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Lorikeet seems tired and unenergetic and does notouch target

Discuss the methods and techniques of clicker training, target training and bonding. These are usually the first steps in training a young parrot.

Lorikeet seems tired and unenergetic and does notouch target

Postby Gavinlslyk » Wed Jan 03, 2018 9:29 pm

Hey guys,

Im new here but ive owned birds for while now. But never had a rainbow lorikeet, i got a 5 months old hand tamed rainbow lorikeet 3 weeks ago and i noticed that since i got her, she is very slow and not that playful.(not complaining, just worried) and i was wondering if that’s normal? She steps up very slowly or doesnt step up at all so i decided to take my time to start taming her. Ive tamed baby cockatiels before. But she doesnt bite the target and i dont have a clicker so i make the sound with my mouth. I dont know what to do to make her bite the target so she can be rewarded. So i decided to use food as a motivation to step up.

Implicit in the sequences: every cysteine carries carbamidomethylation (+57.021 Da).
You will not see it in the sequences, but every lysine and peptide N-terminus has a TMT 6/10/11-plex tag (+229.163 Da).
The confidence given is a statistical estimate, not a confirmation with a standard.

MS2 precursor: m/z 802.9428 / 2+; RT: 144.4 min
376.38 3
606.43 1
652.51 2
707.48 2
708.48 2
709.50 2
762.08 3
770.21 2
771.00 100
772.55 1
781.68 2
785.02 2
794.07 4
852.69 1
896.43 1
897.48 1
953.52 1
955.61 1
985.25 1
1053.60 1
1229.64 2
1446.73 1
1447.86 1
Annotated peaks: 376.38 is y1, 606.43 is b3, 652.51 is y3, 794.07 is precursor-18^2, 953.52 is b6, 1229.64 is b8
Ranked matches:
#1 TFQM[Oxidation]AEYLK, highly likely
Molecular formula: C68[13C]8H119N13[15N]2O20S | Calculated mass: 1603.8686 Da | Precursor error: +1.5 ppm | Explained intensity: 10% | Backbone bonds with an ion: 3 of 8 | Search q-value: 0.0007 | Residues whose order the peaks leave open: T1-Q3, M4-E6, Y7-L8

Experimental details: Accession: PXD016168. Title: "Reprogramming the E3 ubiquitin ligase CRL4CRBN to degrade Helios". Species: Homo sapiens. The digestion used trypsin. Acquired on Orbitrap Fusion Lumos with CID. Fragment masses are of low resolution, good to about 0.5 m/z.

How i do it:
I repetitively say step up and put my finger on her chest and put the food close enough but far enough make her step on finger to reach it then a bite of treat is her reward. And i put back on the perch before repeating. But she seems very slow then stops stepping up after 5 mins like it cant be bothered but would still eat if she gets food.

My question:

Is it normal that she is that slow? Its liek she on my finger in slowly motion or uses its beak to grab my finger before getting on and still slow.
What can i do?

Also what can i do for the target situation? It just does not care about the target as if its not even there. I cant afford to go to the Vet since im just a student in Australia atm and barely have money for essentials due to high rent cost. :( HELP PLEASE


Thanks, :redbelly:
GAVIN. :)
Gavinlslyk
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Gender: This parrot forum member is male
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Types of Birds Owned: Cockatiels and Rainbow Lorikeet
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Gavinlslyk
Parakeet
 
Gender: This parrot forum member is male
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Types of Birds Owned: Cockatiels and Rainbow Lorikeet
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Re: Lorikeet seems tired and unenergetic and does notouch target

Postby Michael » Thu Jan 04, 2018 10:16 am